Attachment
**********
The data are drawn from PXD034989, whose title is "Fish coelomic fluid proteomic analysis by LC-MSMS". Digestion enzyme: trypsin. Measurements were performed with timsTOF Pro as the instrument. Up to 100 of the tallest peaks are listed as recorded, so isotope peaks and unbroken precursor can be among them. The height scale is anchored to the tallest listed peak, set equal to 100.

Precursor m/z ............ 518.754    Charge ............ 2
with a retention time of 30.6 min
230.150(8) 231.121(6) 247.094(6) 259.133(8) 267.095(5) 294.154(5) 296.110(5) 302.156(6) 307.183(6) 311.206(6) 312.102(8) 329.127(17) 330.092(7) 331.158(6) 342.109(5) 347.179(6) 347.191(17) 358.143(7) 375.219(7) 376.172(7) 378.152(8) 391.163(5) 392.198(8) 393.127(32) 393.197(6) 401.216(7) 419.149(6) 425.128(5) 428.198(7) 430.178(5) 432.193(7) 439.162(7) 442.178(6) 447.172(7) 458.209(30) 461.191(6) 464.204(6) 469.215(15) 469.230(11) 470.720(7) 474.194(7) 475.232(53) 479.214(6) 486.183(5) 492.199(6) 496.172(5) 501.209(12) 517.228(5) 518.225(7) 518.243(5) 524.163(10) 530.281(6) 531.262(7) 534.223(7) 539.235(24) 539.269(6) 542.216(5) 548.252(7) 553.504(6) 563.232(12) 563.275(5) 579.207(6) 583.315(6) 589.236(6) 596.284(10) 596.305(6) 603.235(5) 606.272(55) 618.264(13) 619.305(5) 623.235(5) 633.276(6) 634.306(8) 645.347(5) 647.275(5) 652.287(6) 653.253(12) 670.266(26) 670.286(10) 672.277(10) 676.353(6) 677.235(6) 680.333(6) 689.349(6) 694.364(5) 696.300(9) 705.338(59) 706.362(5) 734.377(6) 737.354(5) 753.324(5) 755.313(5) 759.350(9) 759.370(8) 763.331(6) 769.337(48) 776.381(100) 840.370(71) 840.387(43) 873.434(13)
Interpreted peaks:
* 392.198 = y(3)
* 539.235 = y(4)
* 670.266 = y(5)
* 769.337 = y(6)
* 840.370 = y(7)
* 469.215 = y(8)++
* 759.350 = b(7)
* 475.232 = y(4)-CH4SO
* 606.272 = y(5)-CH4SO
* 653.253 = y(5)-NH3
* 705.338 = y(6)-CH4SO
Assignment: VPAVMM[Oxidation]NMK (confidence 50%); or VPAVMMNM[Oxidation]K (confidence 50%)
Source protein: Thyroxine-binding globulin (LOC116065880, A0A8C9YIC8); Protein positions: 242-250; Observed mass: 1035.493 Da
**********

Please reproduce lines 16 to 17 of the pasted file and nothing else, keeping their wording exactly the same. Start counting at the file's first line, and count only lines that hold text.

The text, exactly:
* 705.338 = y(6)-CH4SO
Assignment: VPAVMM[Oxidation]NMK (confidence 50%); or VPAVMMNM[Oxidation]K (confidence 50%)